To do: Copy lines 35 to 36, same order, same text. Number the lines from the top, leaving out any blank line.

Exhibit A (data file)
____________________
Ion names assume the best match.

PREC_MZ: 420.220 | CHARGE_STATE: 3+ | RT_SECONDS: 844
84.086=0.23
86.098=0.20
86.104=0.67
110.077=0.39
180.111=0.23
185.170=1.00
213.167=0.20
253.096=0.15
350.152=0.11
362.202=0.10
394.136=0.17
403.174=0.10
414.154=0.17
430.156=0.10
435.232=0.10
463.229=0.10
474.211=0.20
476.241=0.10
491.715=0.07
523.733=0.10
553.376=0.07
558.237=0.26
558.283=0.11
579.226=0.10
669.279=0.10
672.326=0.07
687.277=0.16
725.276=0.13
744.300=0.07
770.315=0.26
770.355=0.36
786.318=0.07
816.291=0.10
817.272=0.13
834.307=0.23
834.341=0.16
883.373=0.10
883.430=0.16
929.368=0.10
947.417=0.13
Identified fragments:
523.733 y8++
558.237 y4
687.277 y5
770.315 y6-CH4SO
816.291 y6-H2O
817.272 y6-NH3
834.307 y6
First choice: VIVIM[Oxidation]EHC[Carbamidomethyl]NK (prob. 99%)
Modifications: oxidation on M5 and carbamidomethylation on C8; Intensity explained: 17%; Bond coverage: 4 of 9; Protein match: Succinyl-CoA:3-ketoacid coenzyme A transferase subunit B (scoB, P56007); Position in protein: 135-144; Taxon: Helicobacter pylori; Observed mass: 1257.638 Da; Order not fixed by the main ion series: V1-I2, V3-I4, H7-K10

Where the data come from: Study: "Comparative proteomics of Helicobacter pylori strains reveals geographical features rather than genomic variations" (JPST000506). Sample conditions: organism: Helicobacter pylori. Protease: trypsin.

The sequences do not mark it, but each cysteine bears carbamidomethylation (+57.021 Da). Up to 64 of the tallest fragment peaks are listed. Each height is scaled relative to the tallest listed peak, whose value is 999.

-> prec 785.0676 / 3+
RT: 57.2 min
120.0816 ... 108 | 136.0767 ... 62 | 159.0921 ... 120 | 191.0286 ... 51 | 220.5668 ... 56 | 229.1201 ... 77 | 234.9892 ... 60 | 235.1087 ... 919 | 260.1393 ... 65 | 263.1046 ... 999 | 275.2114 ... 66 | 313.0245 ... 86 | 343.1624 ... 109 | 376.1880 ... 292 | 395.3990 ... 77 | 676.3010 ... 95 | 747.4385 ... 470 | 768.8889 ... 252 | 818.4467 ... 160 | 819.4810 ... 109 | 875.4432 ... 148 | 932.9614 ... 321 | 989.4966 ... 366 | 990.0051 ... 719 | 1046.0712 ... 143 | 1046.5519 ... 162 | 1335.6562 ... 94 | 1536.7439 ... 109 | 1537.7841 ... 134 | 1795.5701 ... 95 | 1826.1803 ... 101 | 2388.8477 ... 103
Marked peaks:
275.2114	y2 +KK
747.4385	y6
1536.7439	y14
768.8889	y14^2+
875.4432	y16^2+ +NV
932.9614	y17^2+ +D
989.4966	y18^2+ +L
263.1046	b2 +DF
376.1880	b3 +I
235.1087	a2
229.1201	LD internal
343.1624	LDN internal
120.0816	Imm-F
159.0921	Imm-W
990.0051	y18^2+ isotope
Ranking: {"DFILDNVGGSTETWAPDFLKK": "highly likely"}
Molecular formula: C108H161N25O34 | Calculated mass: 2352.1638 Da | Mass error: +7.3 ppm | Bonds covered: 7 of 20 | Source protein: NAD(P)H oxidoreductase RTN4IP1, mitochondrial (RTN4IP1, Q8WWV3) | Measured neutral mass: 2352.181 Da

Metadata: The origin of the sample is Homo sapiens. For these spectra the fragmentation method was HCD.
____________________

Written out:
816.291=0.10
817.272=0.13